Ones to Watch

CMO50 2016: Ones to watch: Jee Moon

  • Name Jee Moon
  • Title Vice-president of marketing
  • Company Luxottica
  • Commenced role March 2015
  • Reporting Line CEO
  • Member of the Executive Team No
  • Marketing Function 30 staff, 6 direct reports
  • Industry Sector Retail
  • 2015 ranking New to CMO50
  • Related

    Brand Post

    Upon arriving in the business, Luxottica’s Jee Moon’s focus has been turning around the OPSM brand in A/NZ and regaining its position as number one in the optical category.

    “We set the team, and the business, a challenge: Get clear about our sustainable point of difference in a cluttered, outspoken market. The agenda of brand as business was pushed across the whole organisation, operationally, culturally and experientially. To execute this, a season of change has commenced, operationally and structurally, in stores and all the way up to the global Luxottica team based in Milan,” Moon says.

    To make this happen, Moon is manoeuvring around existing barriers and establishing new procedures, including global alignment, initiating and leading a project to redefine customer segments, and using this segmentation to develop a new brand strategy.

    She says her proudest moment in the last 12 months as CMO has been in building a culture of confidence in the power of marketing, within the team and within the broader business.

    From the CMO50 submission:

    Demonstrating innovative thinking

    In November 2015, Moon was tasked with turning around the OPSM brand in Australia and New Zealand. As part of the mission, she quickly identified how displaced the OPSM brand had become by new competitors within the optical category.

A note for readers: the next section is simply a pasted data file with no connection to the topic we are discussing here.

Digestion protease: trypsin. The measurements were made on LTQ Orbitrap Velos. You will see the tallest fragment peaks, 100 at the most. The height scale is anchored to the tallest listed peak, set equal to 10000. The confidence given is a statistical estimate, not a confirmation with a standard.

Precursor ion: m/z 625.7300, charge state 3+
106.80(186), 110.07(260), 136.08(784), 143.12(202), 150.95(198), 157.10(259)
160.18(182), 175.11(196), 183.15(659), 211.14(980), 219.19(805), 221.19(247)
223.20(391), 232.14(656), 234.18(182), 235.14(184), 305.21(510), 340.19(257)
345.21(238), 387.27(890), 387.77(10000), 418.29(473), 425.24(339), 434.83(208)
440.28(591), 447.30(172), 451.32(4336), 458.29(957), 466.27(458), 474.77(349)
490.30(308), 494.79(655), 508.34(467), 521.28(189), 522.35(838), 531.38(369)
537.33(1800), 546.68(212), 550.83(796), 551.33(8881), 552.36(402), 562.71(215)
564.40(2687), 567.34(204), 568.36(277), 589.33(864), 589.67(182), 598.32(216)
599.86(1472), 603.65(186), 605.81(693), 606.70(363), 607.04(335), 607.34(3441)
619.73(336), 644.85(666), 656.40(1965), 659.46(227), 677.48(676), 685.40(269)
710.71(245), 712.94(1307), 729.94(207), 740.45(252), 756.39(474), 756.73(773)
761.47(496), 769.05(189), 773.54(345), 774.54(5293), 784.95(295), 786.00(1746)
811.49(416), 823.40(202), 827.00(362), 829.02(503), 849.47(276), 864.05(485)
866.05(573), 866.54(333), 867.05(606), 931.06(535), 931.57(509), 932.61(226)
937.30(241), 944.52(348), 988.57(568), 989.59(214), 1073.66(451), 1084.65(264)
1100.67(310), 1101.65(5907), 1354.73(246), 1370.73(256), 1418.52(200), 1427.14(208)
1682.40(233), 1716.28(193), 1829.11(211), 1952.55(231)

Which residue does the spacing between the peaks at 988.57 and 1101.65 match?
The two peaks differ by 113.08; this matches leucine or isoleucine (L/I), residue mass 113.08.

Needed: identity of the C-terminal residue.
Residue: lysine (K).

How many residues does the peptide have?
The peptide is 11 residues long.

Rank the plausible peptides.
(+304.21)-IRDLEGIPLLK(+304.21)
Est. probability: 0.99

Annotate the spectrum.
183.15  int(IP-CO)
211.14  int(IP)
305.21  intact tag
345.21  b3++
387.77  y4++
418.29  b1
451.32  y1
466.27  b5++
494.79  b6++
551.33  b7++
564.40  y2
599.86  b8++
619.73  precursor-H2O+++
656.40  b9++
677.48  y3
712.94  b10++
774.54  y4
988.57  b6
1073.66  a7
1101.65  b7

Moon and her team needed to even out the playing field and get clear about the company’s sustainable point of difference in a cluttered, outspoken market. The agenda of brand as business was pushed by Moon across the whole organisation, operationally, culturally and experientially.

    To execute this brand repositioning, Moon commenced – operationally and structurally, on the ground in stores, all the way up to the global Luxottica team based in Milan.

    Traditionally, OPSM strategy has been driven by Luxottica, based in Milan. Moon manoeuvred around this roadblock, which was drastically affecting how the company could take its products to market and opened up a dialogue with the Luxottica Global leaders, communicating the needs and behaviours of the Australian market and requested permission to go to market in different ways that would be better suited to the Australian market.

    She also initiated and led a project to redefine OPSM customer segments. Previous customer research focused only on the optical buying behaviours of customers. Moon commissioned and championed research that focused on the customer’s identity as a complete picture, which ultimately shaped the way we developed our go-to-market strategy.

    She also used the customer segmentation to commission development of a new brand strategy, look and feel and brand guidelines.